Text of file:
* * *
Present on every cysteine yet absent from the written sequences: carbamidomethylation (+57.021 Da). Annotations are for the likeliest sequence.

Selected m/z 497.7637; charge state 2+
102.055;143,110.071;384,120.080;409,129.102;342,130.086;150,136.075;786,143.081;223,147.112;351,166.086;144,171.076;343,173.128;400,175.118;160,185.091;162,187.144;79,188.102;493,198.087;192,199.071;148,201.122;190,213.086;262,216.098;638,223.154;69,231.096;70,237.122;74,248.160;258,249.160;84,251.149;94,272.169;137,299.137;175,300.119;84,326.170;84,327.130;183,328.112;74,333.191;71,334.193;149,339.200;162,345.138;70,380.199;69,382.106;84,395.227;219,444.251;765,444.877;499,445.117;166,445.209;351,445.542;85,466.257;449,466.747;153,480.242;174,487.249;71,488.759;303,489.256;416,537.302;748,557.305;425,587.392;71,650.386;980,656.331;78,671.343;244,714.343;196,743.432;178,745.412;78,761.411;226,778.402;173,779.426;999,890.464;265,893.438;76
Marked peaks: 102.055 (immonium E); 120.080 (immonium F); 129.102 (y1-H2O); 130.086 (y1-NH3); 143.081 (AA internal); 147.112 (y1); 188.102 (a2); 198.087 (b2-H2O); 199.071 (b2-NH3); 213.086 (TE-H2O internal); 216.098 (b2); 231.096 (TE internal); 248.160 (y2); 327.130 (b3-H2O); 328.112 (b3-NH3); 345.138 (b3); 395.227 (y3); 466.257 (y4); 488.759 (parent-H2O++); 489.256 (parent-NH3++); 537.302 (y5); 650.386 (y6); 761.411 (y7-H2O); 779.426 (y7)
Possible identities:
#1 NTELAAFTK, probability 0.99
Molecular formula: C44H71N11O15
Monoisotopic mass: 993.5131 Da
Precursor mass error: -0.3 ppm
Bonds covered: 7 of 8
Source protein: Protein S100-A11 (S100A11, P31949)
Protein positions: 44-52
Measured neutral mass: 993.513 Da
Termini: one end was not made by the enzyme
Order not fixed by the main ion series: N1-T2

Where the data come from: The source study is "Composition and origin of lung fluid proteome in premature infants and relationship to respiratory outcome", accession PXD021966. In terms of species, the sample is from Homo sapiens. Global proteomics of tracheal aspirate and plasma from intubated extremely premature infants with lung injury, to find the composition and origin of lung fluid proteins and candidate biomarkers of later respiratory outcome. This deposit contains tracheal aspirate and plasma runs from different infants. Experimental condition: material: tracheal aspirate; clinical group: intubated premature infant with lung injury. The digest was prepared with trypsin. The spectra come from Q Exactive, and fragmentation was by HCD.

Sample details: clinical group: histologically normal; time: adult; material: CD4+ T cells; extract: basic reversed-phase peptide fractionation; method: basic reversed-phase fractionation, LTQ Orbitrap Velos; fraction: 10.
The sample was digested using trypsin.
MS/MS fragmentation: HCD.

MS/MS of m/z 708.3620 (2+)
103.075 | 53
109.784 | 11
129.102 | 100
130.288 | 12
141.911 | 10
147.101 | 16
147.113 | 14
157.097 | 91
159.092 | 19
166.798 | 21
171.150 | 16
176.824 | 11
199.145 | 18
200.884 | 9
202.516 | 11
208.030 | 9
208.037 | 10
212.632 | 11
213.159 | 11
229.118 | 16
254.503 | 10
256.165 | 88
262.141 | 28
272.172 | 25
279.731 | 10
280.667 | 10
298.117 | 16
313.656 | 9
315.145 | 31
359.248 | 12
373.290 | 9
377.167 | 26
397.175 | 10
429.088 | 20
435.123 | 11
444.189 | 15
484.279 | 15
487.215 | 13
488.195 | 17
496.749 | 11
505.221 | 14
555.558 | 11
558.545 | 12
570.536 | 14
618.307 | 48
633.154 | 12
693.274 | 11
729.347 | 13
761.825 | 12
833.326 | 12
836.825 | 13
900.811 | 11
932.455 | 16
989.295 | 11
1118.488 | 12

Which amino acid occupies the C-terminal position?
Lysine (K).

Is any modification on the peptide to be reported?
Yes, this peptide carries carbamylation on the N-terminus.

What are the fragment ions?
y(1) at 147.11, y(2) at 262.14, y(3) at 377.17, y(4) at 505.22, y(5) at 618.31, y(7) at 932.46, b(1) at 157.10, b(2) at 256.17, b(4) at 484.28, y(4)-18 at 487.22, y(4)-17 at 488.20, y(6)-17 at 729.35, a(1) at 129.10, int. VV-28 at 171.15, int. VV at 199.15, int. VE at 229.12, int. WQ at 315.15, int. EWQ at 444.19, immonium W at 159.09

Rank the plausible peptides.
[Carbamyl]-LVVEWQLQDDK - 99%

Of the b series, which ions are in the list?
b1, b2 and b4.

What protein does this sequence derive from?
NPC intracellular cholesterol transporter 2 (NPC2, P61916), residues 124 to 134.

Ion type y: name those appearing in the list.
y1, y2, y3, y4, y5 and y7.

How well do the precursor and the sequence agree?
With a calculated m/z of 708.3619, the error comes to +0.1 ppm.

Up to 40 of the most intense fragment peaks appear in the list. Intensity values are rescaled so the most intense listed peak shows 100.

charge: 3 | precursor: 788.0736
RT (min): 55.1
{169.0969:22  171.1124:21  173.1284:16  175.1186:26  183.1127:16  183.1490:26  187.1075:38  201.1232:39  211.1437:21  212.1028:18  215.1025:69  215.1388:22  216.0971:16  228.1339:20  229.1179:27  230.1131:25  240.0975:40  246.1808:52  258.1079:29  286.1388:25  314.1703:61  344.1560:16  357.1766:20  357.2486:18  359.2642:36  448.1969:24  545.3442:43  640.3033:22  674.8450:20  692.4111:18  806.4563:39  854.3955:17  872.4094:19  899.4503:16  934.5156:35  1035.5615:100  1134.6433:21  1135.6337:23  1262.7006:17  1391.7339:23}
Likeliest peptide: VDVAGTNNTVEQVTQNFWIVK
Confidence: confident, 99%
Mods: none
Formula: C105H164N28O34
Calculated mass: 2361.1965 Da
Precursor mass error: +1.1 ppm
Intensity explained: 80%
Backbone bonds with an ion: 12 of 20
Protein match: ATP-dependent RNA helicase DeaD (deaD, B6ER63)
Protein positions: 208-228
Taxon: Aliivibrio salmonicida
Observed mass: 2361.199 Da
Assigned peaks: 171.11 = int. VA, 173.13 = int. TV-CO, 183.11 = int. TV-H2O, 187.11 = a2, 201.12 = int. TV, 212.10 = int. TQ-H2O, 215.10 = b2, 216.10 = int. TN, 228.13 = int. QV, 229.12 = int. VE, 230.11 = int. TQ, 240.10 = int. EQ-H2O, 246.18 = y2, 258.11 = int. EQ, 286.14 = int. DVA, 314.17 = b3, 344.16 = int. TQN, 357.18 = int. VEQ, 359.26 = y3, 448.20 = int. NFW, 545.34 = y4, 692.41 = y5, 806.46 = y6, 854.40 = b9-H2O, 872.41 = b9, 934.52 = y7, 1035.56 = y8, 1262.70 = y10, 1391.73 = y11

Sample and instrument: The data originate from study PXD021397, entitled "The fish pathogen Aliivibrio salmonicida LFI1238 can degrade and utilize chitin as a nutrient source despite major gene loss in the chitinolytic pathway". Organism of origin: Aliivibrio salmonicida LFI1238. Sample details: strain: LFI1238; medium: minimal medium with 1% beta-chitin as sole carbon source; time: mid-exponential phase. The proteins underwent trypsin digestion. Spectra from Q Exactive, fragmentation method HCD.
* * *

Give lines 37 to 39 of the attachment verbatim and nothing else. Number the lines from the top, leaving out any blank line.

208.037 | 10
212.632 | 11
213.159 | 11